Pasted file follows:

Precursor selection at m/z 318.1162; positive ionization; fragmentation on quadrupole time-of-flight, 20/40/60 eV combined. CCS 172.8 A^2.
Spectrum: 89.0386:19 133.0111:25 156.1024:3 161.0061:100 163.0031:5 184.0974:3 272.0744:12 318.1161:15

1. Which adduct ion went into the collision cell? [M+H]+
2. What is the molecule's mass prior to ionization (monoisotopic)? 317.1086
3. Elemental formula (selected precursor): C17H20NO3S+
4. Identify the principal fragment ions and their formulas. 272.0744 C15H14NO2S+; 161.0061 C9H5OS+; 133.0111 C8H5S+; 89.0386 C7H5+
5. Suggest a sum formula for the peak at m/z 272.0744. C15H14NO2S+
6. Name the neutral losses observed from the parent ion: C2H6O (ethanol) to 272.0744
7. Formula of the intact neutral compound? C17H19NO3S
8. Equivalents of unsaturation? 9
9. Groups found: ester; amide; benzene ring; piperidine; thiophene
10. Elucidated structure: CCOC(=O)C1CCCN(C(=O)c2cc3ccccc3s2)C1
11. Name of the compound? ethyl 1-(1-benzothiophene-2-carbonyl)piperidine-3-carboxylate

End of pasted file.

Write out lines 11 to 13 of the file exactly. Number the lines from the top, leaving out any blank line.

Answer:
9. Groups found: ester; amide; benzene ring; piperidine; thiophene
10. Elucidated structure: CCOC(=O)C1CCCN(C(=O)c2cc3ccccc3s2)C1
11. Name of the compound? ethyl 1-(1-benzothiophene-2-carbonyl)piperidine-3-carboxylate